bath and cooled thereby. The carbonator is supplied with water intermittently through a conduit i1 which leads from a pump (not shown). The pump draws its water from that stored in tank ill. Carbon dioxide is supplied to the carbonator from a cylinder l5 through a pressurereducing valve is and conduit 20. Carbonated water is discharged from the carbonator under pressure through a valved dispensing nozzle 2i of selected hydraulic flow characteristics. The valve (not shown), which lies inside the nozzle body. is controlled by a solenoid 22 through a pivoted lever 23. The receptacle for the dispensed beverage is here shown as a cup 24.

The syrup dispensing system comprises a pump 25 immersed in the syrup tank, a metering device 25 immersed in the water tank and a conduit 21 leading from the syrup pump to the cup. The pump and metering device are shown in detail in Figs. 2 and 3, respectively, as explanatory of, but not per se part of, this invention.

Referring to Fig. 2. a suitable fitting 28 is disposed in the bottom of the syrup tank for detachably receiving the main body 29 of the pump, a detachable coupling being indicated at 35. The pump comprises a flexible diaphragm 3i movable in a chamber 32 and normally held in its uppermost position by a spring 33 and the head of syrup in the tank. The pump chamber 34 communicates with the syrup tank through a spring seated check valve 35 and syrup is discharged from the pump to conduit 21 through chamber 35 provided in the fitting 25. The conduit 21 is provided with a spring-seated check valve 31 (Fig. 4) between the pump and the cup. Thus on the suction stroke the pump draws syrup from the tank into chamber 34 past check valve 35, the valve 31 being seated, while on the discharge stroke (shown in Fig. 2) valve 35 seats and syrup is discharged from the chamber 34 through chamber 36 and conduit 21 past check valve 31 to the cup 24.

The metering device (Fig. 3), through which the pumping stroke is controlled, comprises a hollow body 40 connected by a detachable coupling 4| to the bottom of the water tank iii. A flexible compressible sac 42 is tightly sealed at its open end against a passaged body 43 which is, in turn, sealed in fluid-tight engagement with the open end of hollow body 45. Thus the interior of the sac 42 is sealed from-its exterior in fluidtight relationship. The space 44 between the exterior of the sac 42 and the inner wall 01' hollow body 45 provides a chamber into which carbon dioxide is discharged under pressure to squeeze the sac when a drink is to be dispensed. Carbon dioxide is supplied to chamber 44 at that time from cylinder l8, past regulating valve l9, solenoid valve 45, conduit 45 and conduit 41 to passage 45 provided in body 43 and thence to the chamber.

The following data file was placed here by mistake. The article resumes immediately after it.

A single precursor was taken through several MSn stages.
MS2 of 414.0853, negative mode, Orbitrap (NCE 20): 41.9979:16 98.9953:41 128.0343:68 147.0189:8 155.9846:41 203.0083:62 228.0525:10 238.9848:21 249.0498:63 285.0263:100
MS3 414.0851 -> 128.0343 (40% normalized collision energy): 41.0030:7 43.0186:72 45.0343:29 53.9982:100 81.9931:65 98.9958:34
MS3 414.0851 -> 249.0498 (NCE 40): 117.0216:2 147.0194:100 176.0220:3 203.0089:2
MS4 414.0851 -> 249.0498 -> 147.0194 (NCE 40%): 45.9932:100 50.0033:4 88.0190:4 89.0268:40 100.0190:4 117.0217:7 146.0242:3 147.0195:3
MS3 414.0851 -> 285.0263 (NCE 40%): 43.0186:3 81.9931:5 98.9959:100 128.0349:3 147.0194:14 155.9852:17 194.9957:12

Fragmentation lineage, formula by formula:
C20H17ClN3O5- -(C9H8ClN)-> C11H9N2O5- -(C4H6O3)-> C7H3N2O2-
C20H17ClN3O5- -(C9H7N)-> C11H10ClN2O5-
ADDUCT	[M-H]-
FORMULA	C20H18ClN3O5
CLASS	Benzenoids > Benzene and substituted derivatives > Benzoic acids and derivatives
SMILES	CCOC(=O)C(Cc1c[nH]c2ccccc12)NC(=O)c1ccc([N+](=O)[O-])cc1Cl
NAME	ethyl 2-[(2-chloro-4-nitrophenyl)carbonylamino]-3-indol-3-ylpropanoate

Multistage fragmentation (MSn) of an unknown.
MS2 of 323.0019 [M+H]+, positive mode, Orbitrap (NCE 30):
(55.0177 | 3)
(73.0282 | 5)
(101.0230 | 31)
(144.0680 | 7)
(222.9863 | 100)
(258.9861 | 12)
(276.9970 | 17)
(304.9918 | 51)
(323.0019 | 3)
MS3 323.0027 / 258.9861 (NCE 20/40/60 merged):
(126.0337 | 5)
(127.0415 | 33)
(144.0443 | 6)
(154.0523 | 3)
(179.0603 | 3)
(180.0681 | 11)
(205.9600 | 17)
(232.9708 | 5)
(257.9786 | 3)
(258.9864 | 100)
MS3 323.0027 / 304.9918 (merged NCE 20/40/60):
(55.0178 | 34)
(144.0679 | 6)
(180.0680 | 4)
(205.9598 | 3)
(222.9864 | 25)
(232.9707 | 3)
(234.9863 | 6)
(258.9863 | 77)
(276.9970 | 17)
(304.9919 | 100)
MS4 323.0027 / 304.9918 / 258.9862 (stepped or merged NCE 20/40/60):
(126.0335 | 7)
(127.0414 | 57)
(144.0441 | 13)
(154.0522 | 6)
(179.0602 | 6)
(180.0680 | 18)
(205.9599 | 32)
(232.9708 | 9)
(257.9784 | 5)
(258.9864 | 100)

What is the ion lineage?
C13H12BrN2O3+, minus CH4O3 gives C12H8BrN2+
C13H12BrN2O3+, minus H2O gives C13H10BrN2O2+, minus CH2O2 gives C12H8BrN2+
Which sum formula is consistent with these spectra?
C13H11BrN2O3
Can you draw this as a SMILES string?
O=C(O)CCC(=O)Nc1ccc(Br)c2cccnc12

The solenoid valve 45 is normally closed and is opened in timed relation with the solenoid 22 controlling the flow of carbonated water to the.

with a liquid, water in this case, which operates as a liquid piston to move the pump diaphragm downwardly (Fig. 2) when CO: pressure is applied to the exterior of sec 42.

The control of the rate of water flow from the interior of sac 42 to the pump diaphragm 3| is had through an adjustable metering element comprising a tapered orifice 51 provided in a plate 58 covering the open end of sac 42 and a similarly tapered adjustable plug 55 extending into but not closing the orifice. The plug 53 is provided with a head 55 which may be grasped through the flexible sac 42 for adjustment and also carries a stem 5i extending upwardly through the body 43 and provided externally with a lock nut 52 which A check valve 58a 01 known construction is provided in the separator plate 55 to permit'quick return of the water from the pump side of the hydraulic system when pressure on the pump diaphragm is relieved through valve 45 when its solenoid is deenergized. When the pressure is so relieved at the end of the pumping stroke, spring 33 restores diaphragm 3i to its unstressed position and syrup is drawn into the pump from the tank through check valve 35, ready for the next pumping operation.

The adjustable metering element here shown is but a diagrammatic representation of a passage capable of afl'ording liquid flow oi the required hydraulic characteristics between the sac 42 and the pump diaphragm 3i. It is suillcient to say for the purposes of this application that the rate of flow through this element is proportioned to the rate oi carbonated water flow through nozzle 2i, so that syrup and water are always dispensed in constant proportions and in constant quantities as determined by the adjustment of the metering element.

It is necessary that the metering element be adjustable both for initial installation and to take care of varying quantities oi syrup as required in the mixed beverage. It is also desirable that both the syrup pump and the metering device be readily removable from the apparatus for cleaning and repair. It is further desirable that the metering element be disposed outside the syrup tank and yet be capable of adjustment without disturbing its hydraulic connections with the pump. It is also necessary that the metering device be maintained at the temperature of the beverage being dispensed so as not to disturb the flow characteristics of the hydraulic system by a change in its viscosity with relation to the viacosity oi. the carbonated water flowing through the dispensing nozzle.

We have, therefore, provided (1) that the metering device be separated Irom but hydraulically connected to the pump, (2) that the metering device be disposed in the water tank outside the syrup tank, (3) that the metering device and pump be detachably connected in'their respective tanks, (4) that the connections between the metering device and the pump be such that the device can be removed from its tank without disturbing its hydraulic connections with the pump, and (5) that the pump and metering de vice can be removed from their respective tanks without disturbing their hydraulic connections.